(c) The standard boiling point is the temperature at which the liquid and vapor are in equilibrium at

1 bar. That temperature can be found by solving the equation of the liquidvapor coexistence curve

for the temperature. This equation is too complicated to solve analytically, but not difcult to solve

numerically with a spreadsheet. The calculated answer is T = 383.6 K .

TRAPP: CHAP04 2006/3/8 17:05 PAGE 89 #9

PHYSICAL TRANSFORMATIONS OF PURE SUBSTANCES 89

(d) The slope of the liquidvapor coexistence curve is given by

dp

dT

=

vap

H

T

vap

V

so

vap

H

= T

vap

V

dp

dT

.

The slope can be obtained by differentiating the equation for the coexistence curve.

dp

dT

= p

dlnp

dT

= p

dlnp

dy

dy

dT

,

dp

dT

=

_

10.413

y

2

15.996 +2(14.015)y 3(5.0120)y

2

(1.70) (4.7224) (1 y)

0.70

_

_

p

T

c

_

.

At the boiling point, y = 0.6458, so

dp

dT

= 2.851 10

2

bar K

1

= 2.851 kPa K

1

and

vap

H

= (383.6 K)

_

(30.3 0.12) dm

3

mol

1

1000 dm

3

m

3

_

_

2.851 kPa K

1

_

= 33.0 kJ mol

1

.

Solutions to theoretical problems

P4.13

_

G

p

_

T

=

_

G

p

_

T

_

G

p

_

T

= V

.

Therefore, if V

= V

= V

, so that G is nonzero,

though small, since V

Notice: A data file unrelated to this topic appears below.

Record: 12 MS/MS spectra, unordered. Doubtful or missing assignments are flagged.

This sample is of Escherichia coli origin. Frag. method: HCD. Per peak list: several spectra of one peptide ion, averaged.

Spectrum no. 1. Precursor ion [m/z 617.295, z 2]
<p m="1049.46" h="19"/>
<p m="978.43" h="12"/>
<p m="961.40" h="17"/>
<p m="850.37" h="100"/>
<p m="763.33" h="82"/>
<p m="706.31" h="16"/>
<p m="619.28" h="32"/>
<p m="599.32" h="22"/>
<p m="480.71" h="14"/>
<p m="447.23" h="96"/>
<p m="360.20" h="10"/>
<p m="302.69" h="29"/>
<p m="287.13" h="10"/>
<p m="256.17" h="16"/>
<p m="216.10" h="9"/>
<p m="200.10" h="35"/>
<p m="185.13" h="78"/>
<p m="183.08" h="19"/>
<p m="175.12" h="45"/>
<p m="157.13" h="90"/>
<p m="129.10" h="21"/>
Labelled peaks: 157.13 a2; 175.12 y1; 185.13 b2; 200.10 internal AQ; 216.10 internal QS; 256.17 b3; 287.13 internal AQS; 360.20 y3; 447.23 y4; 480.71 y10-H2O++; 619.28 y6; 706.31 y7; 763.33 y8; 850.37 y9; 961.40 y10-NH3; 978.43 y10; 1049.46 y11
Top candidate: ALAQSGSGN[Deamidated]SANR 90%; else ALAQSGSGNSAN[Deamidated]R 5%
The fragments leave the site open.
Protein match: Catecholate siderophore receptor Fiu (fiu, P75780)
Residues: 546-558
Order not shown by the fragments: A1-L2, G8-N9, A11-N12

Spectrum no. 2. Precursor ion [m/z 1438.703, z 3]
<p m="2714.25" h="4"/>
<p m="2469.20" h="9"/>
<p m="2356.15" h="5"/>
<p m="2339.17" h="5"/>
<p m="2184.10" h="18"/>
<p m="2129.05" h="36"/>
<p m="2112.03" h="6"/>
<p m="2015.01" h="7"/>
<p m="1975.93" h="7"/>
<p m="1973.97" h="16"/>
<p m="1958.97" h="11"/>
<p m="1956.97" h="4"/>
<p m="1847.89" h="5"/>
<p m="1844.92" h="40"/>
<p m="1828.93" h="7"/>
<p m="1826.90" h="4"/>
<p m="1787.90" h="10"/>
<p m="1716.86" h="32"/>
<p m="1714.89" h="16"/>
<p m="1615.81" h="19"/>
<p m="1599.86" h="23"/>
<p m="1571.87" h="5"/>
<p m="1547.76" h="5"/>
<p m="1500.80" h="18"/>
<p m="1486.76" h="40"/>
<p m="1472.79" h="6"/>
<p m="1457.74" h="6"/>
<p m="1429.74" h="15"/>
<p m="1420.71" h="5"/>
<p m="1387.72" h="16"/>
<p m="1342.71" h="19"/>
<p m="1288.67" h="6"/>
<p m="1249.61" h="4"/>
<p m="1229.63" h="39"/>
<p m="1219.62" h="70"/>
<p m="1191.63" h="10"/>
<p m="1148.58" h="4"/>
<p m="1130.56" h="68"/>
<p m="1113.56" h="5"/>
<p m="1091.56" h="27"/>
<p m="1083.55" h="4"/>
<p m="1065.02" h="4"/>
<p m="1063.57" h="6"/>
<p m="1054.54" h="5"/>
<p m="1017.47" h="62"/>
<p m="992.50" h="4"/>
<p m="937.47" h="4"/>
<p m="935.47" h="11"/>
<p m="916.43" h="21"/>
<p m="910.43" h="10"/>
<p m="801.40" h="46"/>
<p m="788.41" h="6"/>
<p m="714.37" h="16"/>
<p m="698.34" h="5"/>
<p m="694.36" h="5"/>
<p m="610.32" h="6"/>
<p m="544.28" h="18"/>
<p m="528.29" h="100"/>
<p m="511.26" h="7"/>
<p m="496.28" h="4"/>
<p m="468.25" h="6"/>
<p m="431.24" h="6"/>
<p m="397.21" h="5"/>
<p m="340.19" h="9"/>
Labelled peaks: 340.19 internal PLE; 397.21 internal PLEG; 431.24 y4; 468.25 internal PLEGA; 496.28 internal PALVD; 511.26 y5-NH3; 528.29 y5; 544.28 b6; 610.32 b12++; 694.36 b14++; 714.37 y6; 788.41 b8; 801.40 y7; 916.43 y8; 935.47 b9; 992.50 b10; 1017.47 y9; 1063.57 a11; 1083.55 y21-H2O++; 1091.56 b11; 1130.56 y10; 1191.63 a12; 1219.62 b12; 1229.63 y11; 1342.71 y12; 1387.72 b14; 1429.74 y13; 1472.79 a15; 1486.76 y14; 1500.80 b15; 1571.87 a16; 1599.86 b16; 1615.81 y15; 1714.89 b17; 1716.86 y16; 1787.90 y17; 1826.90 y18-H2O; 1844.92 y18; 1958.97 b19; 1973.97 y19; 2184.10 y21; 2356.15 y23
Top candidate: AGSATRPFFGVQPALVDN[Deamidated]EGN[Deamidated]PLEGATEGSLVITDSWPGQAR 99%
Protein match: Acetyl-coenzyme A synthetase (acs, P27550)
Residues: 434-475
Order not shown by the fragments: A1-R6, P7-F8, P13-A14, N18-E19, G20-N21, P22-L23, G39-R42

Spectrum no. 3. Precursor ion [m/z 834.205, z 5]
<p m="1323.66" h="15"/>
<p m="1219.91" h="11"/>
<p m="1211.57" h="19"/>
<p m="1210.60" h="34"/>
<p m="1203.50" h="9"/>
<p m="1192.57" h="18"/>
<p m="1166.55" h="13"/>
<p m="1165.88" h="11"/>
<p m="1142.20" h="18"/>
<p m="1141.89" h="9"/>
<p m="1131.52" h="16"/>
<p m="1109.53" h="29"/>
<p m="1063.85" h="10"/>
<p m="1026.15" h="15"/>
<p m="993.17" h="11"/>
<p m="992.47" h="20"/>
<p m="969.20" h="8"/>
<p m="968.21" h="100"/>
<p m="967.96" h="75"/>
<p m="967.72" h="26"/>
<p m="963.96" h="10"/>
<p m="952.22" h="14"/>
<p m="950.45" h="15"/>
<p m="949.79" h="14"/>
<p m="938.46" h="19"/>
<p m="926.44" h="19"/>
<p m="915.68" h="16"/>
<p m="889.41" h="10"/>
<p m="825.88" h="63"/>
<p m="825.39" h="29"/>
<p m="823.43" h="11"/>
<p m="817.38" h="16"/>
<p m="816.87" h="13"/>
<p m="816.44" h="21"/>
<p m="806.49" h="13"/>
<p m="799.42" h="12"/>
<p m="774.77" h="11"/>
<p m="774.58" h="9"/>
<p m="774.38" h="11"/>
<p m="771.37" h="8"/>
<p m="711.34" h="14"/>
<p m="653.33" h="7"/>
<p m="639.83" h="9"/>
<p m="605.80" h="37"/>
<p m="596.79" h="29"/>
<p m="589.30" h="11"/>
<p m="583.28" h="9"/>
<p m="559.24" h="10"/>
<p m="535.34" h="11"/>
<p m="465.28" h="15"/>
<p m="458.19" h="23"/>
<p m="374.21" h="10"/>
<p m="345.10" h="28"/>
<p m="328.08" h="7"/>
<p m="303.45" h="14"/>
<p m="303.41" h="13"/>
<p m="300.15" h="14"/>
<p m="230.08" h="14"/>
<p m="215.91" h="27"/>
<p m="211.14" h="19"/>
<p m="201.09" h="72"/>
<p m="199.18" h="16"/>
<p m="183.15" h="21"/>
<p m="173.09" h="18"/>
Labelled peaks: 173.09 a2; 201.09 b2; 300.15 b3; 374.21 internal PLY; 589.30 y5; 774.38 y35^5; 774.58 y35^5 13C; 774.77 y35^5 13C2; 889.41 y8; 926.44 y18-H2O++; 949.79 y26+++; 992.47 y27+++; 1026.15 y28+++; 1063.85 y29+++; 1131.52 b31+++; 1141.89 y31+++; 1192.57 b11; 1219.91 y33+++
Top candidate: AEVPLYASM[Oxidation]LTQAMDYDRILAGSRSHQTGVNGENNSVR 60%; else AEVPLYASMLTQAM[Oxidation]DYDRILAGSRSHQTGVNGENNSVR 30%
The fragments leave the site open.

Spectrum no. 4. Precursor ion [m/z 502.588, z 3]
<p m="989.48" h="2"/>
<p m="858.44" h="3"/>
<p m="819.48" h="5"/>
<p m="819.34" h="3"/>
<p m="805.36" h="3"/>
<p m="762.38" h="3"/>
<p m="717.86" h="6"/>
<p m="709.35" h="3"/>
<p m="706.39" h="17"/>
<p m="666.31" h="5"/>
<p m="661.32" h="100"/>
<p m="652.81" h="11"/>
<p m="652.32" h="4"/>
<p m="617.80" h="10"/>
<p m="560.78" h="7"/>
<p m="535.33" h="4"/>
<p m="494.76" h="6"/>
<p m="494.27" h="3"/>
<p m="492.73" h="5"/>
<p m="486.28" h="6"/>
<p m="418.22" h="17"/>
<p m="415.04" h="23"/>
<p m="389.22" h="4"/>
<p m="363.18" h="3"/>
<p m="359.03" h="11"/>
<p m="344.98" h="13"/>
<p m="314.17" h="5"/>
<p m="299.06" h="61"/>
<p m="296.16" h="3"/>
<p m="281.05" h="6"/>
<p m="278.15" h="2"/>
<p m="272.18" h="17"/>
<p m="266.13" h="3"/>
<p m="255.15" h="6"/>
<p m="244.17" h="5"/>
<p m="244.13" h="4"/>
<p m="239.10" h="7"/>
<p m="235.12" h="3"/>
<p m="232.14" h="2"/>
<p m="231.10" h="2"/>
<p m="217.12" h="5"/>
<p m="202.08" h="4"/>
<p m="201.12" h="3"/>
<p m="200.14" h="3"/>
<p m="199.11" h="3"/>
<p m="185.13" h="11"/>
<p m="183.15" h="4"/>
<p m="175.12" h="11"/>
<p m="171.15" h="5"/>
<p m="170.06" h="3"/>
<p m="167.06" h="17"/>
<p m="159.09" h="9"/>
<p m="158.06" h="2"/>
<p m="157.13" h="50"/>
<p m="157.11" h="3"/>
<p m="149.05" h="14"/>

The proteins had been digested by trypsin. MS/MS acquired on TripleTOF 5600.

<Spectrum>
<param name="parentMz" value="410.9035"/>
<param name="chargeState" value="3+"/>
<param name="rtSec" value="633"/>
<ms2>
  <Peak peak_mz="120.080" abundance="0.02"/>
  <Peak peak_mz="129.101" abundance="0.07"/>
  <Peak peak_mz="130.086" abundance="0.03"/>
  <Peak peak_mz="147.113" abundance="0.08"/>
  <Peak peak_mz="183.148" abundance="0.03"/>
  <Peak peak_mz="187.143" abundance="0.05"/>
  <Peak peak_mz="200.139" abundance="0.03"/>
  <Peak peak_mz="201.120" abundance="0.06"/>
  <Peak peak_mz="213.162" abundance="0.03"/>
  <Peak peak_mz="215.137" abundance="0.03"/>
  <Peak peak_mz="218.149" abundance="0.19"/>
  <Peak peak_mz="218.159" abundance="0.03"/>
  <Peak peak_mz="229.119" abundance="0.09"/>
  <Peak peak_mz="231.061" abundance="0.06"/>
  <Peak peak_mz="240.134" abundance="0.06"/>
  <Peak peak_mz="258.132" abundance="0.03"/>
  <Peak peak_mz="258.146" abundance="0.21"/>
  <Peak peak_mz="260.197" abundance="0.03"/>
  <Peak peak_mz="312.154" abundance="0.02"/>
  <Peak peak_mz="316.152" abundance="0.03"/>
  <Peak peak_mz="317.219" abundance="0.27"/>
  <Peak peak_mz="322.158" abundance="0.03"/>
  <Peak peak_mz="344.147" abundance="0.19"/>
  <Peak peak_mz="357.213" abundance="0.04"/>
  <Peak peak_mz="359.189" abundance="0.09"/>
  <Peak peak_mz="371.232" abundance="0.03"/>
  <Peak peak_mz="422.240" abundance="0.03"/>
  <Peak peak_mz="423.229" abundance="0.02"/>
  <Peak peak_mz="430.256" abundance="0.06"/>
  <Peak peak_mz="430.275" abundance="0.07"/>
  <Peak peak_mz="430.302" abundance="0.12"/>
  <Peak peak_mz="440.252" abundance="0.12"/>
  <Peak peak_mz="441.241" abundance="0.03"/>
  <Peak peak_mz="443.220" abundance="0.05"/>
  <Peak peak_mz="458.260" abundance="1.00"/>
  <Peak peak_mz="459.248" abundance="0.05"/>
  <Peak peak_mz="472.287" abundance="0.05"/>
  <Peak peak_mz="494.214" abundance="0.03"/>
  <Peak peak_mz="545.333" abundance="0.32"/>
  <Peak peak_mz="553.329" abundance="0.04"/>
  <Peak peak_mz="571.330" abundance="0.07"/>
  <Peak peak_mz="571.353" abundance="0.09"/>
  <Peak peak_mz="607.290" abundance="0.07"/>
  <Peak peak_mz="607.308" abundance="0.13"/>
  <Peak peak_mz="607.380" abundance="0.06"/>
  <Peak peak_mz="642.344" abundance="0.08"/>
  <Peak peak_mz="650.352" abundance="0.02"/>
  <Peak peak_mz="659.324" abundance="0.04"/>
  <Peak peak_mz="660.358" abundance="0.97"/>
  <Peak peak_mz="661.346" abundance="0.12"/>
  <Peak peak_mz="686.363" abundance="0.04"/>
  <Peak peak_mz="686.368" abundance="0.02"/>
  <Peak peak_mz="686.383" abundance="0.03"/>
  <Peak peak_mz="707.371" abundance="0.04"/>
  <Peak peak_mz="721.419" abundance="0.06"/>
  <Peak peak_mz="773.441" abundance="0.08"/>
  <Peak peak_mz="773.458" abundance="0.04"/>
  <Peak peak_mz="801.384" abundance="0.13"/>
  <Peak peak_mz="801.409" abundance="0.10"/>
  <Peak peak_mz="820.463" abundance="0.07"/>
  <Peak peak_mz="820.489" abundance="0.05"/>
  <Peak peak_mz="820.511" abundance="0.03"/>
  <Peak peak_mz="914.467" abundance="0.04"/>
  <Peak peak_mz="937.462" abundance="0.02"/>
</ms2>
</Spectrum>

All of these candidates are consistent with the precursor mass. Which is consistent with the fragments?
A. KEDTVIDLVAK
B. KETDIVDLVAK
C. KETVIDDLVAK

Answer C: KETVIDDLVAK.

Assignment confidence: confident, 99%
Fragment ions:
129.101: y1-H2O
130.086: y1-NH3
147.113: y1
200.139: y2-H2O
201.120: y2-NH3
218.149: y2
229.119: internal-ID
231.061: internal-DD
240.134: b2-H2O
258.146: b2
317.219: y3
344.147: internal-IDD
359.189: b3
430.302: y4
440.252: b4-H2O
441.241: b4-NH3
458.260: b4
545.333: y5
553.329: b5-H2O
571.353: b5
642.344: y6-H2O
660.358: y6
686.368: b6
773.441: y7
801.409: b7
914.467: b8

is small.

P4.15 Amount of gas bubbled through liquid =

pV

RT

(p = initial pressure of gas and emerging gaseous mixture).

Amount of vapor carried away =

m

M

.

Mole fraction of vapor in gaseous mixture =

m/M

(m/M) +(pV/RT)

.

Partial pressure of vapor = p =

m/M

(m/M) +(pV/RT)

p =

p (mRT/PVM)

(mRT/PVM) +1

=

mPA

mA +1

, A =

RT

PVM

.

For geraniol, M = 154.2 g mol

1

, T = 383 K, V = 5.00 dm

3

, p = 1.00 atm, and m = 0.32 g, so

A =

_

8.206 10

2

dm

3

atm K

1

mol

1

_

(383 K)

(1.00 atm)

_

5.00 dm

3

_

_

154.2 10

3

kg mol

1

_ = 40.76 kg

1

.

TRAPP: CHAP04 2006/3/8 17:05 PAGE 90 #10

90 SOLUTIONS MANUAL

Therefore

p =

_

0.32 10

3

kg

_

(760 Torr)

_

40.76 kg

1

_

_

0.32 10

3

kg

_

_

40.76 kg

1

_

+1

= 9.8 Torr .

P4.17 In each phase the slopes are given by

_

T

_

p

= S

m

[4.1].

The curvatures of the graphs of

.

against T are given by

_

T

2

_

p

=

_

S

m

T

_

p

=

1

T

C

p,m

[Problem 3.26].

Since C

p,m

is necessarily positive, the curvatures in all states of matter are necessarily negative. C

p,m

is often largest for the liquid state, though not always, but it is the ratio C

p,m

/T that determines the

magnitude of the curvature, so no precise answer can be given for the state with the greatest curvature.

It depends upon the substance.

P4.19 S

m

= S

m

(T, p).

dS

m

=

_

S

m

T

_

p

dT +

_

S

m

p

_

T

dp.

_

S

m

T

_

p

=

C

p,m

T

[Problem 3.26] ,

_

S

m

p

_

T

=

_

V

m

T

_

p

[Maxwell relation] .

dq

rev

= T dS

m

= C

p,m

dT T

_

V

m

T

_

p

dp.

C

S

=

_

q

T

_

s

= C

p,m

TV

m

_

p

T

_

s

= C

p,m

V

m

H

m

V

m

[4.7] .

Solutions to applications

P4.21 (a) The Dieterici equation of state is purported to have good accuracy near the critical point. It does fail

badly at high densities where V

m

begins to approach the value of the Dieterici coefcient b. We will

use it to derive a practical equation for the computations.

p

r

=

e

2

T

r

e

2/T

r

V

r

2V

r

1

[Table 1.7].

Substitution of the Dieterici equation of state derivative (p

r

/T